Long before the United States …
Long before the United States had its freedom from Great Britain, women have been fighting to have the same equal rights as men. This paper focuses on the Women’s Suffrage Movement which was an outgrowth of the Women’s Right’s Movement that began in the United States in 1848 at the Seneca Falls Women’s Convention and goes through the 1920’s and the ratification of the 19th Amendment, which gave women the right to vote. I will also discuss several groups and organizations that assisted and supported their endeavors to bring about change as well as, give my own personal reaction to this movement. (1, 2, 3, 4) The first Women’s Conference was held in Seneca Falls, New York in July 1848, this meeting kicked off the Women’s Suffrage Movement and was under the control of Elizabeth Cady Stanton and Lucretia Mott with input from Martha Coffin Wright, Mary Ann M’Clintock and Jane Hunt.
The convention was held to discuss the rights of women, particularly their social, civil and religious rights. Stanton and Mott had previously met at the 1840 World Anti-Slavery Convention in London. While at the convention, it was ruled that women were unfit for public and business meetings and they were barred from the floor (Lewis, 2017). This infuriated the two, and was the founding force of the Women’s Movement in the United States. The Women’s Movement was also developed from several social reform groups such as the temperance movement, social purity and the abolition of slavery. During this time, women realized if they expected to see changes for their causes, they would need to form their own organizations, dealing specifically with the rights of women. Therefore, at the home of Elizabeth Cady Stanton, near Seneca Falls, Stanton and Mott along with several other women, sent out a message by word of mouth and by a publication in the newspaper that a meeting would be held to discuss the rights of women.
The meeting drew widespread attention, and contributed to unifying women of the time around a number of issues that were viewed as fundamental rights. (3) During the first Women’s Conference, the Declaration of Sentiments and Grievances, drafted by Elizabeth Cady Stanton, was read. The document was based on the Declaration of Independence and stated that women and men are created equal and therefore women should have legal and social equality with men, including voting rights. This declaration put into writing the inequality women in the United States had been facing for years, as well as called for women to petition and stand up for their rights. On the second day of the convention, the day men were allowed to attend, The Declaration of Sentiments and Grievances was adopted by the assembly. Twelve resolutions, which called for equal rights for women were passed. Some of these included, property rights, equality in divorce, access to higher education, the right to participate and be represented in government, employment equality, and voting rights (Cokely, 2017).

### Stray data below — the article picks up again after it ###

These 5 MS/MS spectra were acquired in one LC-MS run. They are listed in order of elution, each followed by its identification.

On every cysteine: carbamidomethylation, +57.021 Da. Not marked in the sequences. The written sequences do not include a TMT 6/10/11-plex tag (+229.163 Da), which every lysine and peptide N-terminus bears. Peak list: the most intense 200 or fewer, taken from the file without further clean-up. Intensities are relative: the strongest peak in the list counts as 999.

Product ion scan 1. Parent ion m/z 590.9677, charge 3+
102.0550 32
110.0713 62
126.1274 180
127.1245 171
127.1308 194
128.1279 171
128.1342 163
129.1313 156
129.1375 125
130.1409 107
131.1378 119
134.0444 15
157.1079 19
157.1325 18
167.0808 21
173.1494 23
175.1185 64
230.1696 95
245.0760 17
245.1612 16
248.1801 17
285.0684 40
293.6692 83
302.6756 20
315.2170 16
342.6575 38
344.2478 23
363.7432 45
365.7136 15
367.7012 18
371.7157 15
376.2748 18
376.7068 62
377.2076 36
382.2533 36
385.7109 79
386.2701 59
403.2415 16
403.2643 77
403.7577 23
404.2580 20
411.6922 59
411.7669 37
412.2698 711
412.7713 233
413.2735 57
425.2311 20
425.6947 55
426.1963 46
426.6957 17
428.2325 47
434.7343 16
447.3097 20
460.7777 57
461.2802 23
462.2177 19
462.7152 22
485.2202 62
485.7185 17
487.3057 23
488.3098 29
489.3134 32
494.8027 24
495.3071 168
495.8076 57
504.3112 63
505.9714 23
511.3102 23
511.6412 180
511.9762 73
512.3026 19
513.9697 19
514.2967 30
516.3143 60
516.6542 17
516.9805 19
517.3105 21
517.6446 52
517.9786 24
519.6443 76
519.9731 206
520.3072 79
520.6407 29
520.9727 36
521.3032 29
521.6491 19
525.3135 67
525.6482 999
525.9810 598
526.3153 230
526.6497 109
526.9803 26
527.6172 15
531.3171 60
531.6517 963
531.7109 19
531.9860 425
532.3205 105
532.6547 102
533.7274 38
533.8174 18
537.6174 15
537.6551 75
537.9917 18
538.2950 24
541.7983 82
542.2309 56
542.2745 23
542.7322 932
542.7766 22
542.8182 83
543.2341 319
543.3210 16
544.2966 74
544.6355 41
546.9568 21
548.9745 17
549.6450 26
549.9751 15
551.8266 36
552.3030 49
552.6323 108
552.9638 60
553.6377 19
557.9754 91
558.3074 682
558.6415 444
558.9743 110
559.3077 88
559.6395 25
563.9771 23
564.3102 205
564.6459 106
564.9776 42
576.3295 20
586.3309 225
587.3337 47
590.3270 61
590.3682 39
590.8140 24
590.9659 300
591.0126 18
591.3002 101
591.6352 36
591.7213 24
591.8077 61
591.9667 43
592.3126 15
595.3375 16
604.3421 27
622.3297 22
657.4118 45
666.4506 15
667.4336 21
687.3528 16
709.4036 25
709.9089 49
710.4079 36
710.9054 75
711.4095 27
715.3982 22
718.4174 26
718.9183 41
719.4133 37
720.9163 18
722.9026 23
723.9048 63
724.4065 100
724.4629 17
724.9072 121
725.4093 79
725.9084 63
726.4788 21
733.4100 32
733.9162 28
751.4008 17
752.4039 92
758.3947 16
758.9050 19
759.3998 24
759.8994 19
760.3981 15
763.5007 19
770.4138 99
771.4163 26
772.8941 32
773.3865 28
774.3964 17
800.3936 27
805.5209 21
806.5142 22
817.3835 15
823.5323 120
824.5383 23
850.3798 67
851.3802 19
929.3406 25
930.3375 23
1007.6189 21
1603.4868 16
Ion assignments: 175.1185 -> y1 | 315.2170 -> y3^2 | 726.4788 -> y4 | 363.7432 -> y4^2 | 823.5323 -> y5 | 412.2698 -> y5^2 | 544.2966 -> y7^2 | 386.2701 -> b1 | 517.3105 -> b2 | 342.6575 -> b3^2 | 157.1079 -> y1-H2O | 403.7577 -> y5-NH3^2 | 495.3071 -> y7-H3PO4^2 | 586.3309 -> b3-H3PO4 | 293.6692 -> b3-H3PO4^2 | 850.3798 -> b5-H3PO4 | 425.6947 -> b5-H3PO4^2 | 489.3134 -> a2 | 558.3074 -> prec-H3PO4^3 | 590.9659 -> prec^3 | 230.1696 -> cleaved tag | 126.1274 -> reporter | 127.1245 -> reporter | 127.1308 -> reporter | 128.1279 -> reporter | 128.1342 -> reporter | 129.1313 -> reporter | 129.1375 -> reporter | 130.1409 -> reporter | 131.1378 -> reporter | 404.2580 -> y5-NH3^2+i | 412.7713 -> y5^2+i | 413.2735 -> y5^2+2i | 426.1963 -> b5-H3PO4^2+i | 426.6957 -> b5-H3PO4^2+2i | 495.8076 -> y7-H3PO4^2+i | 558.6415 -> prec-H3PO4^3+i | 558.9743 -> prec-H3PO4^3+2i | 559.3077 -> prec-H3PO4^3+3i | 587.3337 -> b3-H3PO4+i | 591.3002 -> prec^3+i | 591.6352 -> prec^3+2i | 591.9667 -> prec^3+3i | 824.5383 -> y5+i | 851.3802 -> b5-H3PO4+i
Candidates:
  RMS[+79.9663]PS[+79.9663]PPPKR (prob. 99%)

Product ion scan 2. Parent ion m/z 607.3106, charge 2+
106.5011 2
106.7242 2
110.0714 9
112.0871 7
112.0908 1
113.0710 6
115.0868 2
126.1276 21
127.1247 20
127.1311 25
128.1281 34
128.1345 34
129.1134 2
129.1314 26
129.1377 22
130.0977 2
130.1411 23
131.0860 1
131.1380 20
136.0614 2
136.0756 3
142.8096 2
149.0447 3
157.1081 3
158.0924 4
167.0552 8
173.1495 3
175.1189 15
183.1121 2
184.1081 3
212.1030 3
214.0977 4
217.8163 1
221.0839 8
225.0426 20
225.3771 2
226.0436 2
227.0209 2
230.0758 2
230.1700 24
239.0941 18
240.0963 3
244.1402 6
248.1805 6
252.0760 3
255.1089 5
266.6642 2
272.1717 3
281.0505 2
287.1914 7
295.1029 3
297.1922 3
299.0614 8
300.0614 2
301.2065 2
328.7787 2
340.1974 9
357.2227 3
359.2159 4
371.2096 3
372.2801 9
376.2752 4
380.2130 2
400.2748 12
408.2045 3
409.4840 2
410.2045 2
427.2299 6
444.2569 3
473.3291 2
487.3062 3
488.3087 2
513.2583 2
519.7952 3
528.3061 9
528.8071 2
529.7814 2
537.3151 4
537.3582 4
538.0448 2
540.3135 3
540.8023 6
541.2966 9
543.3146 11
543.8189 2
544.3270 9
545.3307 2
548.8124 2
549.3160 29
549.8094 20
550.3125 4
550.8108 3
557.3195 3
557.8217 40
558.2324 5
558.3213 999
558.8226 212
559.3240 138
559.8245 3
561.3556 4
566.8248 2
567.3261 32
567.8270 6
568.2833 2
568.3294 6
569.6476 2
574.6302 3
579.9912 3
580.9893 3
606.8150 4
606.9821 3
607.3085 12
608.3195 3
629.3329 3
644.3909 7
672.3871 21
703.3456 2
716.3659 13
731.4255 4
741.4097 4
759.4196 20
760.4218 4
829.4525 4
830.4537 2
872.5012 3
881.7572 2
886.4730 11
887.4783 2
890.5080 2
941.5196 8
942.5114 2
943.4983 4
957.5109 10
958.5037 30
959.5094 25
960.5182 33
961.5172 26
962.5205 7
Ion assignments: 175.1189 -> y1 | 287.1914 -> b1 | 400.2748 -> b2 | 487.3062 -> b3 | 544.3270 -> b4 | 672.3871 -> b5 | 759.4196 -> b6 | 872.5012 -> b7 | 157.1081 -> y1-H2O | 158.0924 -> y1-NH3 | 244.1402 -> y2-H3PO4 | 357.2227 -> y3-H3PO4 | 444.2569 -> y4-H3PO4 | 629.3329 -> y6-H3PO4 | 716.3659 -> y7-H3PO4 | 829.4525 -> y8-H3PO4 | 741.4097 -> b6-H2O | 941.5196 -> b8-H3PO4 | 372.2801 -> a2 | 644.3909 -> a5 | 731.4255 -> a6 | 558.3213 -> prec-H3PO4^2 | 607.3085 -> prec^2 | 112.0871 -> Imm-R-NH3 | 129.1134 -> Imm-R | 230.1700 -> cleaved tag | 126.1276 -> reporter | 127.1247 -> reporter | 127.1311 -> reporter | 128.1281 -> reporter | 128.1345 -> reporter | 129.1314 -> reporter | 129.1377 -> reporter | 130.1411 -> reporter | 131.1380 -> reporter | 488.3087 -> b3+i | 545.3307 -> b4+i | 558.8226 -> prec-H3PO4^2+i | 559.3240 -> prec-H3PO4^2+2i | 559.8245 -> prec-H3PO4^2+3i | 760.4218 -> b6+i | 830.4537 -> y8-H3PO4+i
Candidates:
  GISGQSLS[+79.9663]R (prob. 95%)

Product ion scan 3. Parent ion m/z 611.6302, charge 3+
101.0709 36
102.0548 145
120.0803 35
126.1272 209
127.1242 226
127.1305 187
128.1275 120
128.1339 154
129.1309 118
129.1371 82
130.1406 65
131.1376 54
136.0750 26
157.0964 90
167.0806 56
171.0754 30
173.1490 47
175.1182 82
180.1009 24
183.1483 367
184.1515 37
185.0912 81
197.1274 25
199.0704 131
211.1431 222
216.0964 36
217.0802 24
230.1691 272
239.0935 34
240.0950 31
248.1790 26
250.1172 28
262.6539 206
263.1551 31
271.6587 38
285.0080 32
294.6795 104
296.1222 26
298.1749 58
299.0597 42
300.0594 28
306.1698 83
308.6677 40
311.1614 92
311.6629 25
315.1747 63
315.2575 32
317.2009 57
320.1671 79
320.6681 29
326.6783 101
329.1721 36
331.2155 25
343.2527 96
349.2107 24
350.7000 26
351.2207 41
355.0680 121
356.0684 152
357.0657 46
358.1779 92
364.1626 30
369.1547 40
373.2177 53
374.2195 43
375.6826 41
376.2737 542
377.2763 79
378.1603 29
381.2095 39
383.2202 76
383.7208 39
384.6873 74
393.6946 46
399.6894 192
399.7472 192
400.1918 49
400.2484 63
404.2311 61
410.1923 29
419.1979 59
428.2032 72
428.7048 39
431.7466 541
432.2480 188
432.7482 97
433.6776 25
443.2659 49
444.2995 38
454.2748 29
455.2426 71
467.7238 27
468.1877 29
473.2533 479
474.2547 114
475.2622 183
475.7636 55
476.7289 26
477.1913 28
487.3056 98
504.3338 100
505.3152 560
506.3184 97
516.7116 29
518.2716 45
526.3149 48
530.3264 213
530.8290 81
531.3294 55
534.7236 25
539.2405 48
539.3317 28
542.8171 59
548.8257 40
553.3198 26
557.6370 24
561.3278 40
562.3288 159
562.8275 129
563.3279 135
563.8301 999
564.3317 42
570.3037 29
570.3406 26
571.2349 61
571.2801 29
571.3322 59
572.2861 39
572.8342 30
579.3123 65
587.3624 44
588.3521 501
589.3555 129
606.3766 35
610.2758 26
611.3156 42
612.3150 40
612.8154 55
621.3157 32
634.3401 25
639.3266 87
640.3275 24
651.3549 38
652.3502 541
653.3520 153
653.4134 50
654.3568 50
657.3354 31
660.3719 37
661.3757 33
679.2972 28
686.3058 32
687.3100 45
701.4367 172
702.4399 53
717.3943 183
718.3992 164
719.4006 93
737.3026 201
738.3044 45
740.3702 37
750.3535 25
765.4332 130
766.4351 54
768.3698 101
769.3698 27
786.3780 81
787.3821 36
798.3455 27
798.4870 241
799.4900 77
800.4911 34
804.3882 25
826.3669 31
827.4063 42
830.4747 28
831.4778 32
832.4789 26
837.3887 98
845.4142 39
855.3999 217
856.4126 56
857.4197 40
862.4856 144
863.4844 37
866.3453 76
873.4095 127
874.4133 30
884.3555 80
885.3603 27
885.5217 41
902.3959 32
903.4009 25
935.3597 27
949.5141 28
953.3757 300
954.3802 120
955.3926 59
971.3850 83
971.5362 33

The only resolution that did not immediately pass was the one that called for women’s suffrage, allowing women the right to vote. After a long debate, that included the support of Frederick Douglas, the resolution passed. The passage of this last resolution that called for allowing women to vote, was met with much backlash. Some supporters of women’s rights even revoked their support over the passage of this resolution. This movement marked the beginning of the women’s suffrage movement in the United States. The women’s suffrage movement felt strongly that women should have equal voting rights as men and that no individual should be denied the right to vote based on sex, race, or color. (4) Many women’s conventions were held and organizations formed, in the coming years that supported women’s suffrage as well as, many other rights for women.